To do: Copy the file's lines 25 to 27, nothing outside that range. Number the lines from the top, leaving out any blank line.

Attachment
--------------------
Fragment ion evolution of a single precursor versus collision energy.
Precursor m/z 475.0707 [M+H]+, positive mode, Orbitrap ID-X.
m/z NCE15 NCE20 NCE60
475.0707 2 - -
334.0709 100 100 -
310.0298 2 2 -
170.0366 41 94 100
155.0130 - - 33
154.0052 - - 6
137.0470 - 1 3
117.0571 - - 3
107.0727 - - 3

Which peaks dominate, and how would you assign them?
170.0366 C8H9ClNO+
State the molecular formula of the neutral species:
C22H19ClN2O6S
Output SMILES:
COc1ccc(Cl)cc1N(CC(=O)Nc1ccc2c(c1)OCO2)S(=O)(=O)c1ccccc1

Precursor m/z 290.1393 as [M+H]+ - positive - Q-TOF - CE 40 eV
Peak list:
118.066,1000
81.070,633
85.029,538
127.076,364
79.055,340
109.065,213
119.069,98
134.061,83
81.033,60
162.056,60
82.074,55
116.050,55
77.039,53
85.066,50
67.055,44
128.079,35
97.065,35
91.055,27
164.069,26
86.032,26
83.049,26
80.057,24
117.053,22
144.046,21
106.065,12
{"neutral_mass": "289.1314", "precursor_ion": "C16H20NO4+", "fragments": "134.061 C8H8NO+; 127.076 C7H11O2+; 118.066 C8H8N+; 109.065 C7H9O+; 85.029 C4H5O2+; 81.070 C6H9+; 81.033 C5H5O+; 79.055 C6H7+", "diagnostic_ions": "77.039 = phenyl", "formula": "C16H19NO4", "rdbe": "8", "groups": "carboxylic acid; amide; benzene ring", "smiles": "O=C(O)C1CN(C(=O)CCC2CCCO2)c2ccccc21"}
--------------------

79.055,340
109.065,213
119.069,98